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A beacon of light


The idea for Project Light came from our President Madeleine Lam, who was Overseas Project Director for National University of Singapore’s Nursing Alumni. That first medical trip to Thailand planted the seed of volunteerism in her and showed her that anyone is able to spark change as long as they do it with their hearts.

Today, Project Light has materialised with a full-fledged core team of eight nurses and medical professionals who focus on different aspects of the project, ranging from programmes, marketing to finance. We are also bolstered by a group of like-minded volunteers that regularly join us at our outreach activities. Together, we serve the less fortunate within the society, hoping to inspire interest in global health and challenges that are faced by disadvantaged communities.

We have two arms in Project Light: Overseas and local. For the former, the team focuses mainly on primary healthcare and has completed six trips so far to countries like Thailand and Myanmar. We also partner with organisations such as Radion International – a non-profit organisation providing community development and crisis relief to the poor – and Love Pal Club – a local club which gathers like-minded individuals to serve the community – to educate and treat those in need.

As for the latter, Project Light is currently serving the migrant worker community staying at the Westlite Papan dormitory. Since 2017, the team has organised regular workshops to engage the workers on a variety of topics related to health education​. These include diet and nutrition, hypertension and diabetes, the harmful effects of smoking and alcohol, as well as hygiene and lifestyle. Often, these talks are coupled with activities such as yoga and gym sessions.

Volunteers conducting a health education workshop at Westlite Papan dormitory.

There is no speaker system in the dormitory, so the team has to go back to basics and go knocking from door to door to convince the workers to drop by the workshop. Coming from less privileged backgrounds, some workers do not see the point of spending their precious off days with us. We have to coax them into coming – often with apples, towels or soap as 'bait'!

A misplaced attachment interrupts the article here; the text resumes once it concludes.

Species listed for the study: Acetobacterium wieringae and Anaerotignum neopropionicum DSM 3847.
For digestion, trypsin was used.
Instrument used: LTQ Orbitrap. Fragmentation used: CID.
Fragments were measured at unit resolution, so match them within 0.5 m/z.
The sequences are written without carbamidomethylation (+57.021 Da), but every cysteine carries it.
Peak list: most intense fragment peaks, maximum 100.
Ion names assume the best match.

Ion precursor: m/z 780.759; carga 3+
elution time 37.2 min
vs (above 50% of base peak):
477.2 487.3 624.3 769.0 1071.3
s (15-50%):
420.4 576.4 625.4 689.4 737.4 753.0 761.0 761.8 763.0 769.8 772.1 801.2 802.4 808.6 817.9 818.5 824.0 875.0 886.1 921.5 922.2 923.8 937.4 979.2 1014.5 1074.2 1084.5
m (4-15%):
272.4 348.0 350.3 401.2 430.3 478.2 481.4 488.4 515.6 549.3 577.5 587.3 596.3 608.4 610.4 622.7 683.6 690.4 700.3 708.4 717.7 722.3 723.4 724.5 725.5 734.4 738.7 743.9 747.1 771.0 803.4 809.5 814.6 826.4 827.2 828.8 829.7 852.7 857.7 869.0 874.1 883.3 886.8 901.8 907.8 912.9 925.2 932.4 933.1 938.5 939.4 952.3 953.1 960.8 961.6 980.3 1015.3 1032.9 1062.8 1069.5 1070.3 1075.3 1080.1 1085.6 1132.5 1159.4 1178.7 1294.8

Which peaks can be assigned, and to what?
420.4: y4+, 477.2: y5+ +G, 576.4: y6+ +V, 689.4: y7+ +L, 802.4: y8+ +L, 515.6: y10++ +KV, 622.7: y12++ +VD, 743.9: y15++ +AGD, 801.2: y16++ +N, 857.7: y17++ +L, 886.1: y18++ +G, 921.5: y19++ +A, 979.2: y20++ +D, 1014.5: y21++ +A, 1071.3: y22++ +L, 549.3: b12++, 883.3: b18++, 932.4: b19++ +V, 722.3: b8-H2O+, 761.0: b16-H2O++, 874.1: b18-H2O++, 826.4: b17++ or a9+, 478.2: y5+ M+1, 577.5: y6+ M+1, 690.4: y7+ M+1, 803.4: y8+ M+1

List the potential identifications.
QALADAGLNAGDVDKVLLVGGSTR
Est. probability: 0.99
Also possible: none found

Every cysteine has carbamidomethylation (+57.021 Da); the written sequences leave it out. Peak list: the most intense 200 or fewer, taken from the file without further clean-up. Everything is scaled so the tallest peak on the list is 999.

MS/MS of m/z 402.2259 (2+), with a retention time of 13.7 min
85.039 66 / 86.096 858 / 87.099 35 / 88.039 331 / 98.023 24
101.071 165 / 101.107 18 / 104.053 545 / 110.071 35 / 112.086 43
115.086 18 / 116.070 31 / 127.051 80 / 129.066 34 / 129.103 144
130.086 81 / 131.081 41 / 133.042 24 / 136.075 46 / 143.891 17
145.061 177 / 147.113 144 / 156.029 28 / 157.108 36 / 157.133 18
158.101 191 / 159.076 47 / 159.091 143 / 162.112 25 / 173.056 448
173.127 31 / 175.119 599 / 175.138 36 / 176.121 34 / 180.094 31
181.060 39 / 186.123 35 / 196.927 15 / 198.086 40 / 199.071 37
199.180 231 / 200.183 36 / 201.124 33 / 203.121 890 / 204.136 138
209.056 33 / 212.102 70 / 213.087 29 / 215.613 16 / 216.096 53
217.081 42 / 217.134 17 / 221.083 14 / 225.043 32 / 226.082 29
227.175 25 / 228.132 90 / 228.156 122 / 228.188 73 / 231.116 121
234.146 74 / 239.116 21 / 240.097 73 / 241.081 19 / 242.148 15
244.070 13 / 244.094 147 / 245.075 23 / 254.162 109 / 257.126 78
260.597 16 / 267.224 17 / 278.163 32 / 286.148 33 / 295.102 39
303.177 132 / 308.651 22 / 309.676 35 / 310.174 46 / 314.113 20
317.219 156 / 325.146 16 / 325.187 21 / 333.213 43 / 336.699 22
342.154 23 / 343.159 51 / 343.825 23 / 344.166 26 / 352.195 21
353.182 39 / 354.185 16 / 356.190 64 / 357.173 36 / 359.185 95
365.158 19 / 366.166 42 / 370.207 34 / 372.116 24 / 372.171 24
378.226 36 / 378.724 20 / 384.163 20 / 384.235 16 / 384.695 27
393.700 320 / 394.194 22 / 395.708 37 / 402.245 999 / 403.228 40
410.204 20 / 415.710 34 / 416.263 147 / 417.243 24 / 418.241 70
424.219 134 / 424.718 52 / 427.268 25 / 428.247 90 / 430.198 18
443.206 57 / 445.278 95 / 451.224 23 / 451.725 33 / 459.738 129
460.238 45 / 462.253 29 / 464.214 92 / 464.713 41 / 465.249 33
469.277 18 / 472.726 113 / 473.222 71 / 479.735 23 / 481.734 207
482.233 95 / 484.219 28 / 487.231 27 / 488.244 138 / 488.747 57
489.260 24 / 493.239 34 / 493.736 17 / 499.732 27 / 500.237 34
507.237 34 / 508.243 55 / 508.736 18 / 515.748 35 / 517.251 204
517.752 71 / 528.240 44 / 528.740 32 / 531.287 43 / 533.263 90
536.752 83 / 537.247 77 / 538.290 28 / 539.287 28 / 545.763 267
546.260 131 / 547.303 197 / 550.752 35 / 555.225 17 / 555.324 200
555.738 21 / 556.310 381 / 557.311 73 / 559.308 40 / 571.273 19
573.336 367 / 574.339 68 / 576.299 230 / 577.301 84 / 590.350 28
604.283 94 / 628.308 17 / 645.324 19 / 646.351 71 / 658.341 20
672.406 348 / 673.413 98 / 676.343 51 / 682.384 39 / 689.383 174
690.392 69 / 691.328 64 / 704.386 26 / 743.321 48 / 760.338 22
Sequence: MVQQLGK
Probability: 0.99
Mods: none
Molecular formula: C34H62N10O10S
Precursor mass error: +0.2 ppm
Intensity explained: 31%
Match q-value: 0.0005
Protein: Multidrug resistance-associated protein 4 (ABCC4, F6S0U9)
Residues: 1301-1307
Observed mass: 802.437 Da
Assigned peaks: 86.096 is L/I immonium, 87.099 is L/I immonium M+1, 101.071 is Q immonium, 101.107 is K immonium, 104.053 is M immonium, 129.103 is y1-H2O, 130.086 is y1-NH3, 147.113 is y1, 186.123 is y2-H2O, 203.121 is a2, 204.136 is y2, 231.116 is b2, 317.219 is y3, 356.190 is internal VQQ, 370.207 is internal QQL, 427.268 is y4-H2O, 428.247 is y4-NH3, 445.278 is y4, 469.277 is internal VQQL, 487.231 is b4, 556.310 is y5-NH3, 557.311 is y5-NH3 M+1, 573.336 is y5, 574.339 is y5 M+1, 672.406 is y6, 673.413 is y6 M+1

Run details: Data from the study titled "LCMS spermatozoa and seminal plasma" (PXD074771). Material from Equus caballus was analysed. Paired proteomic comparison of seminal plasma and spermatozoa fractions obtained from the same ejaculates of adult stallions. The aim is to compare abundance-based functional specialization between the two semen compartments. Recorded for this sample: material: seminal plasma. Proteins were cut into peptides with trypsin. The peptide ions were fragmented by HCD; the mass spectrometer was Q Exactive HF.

It is all worth it once we see our efforts come to fruition. Once, during a workshop, a worker said that he would try to cut down on his cigarettes after learning about the devastating effects of smoking on one's health. His comment truly made our day. Just like how Rome was not built in a day, we cannot expect radical change instantly. Change happens slowly at first, then before we know it, all at once.

Planning a practical and effective health education programme for the migrant workers is challenging. Surveying conditions on the ground and identifying key needs are just some of the methods we use to ensure our healthcare solutions are realistic and useful. We also need to step into the shoes of the workers and think the way they do. For instance, it would be insensitive to suggest that they should have fresh salmon and asparagus as part of a balanced diet – they have a budget of just $1.50 per meal!

Though our local project is still rough around the edges, it warms our heart to see volunteers from all walks of life who are interested in serving the migrant worker community. Our youngest volunteer is 14 years old, and has even facilitated a workshop on her own! Seeing familiar faces at our workshops also spurs us to continue educating and improving the health of the workers.

Ang Yun (bottom row, second from right) with Project Light volunteers and migrant workers after a workshop.

I am Lee Ang Yun, Senior Staff Nurse at National University Hospital. As Vice-President of Project Light, I will continue to advocate for better quality of life in Singapore and overseas.

To find out how you can lend a hand, visit Project Light at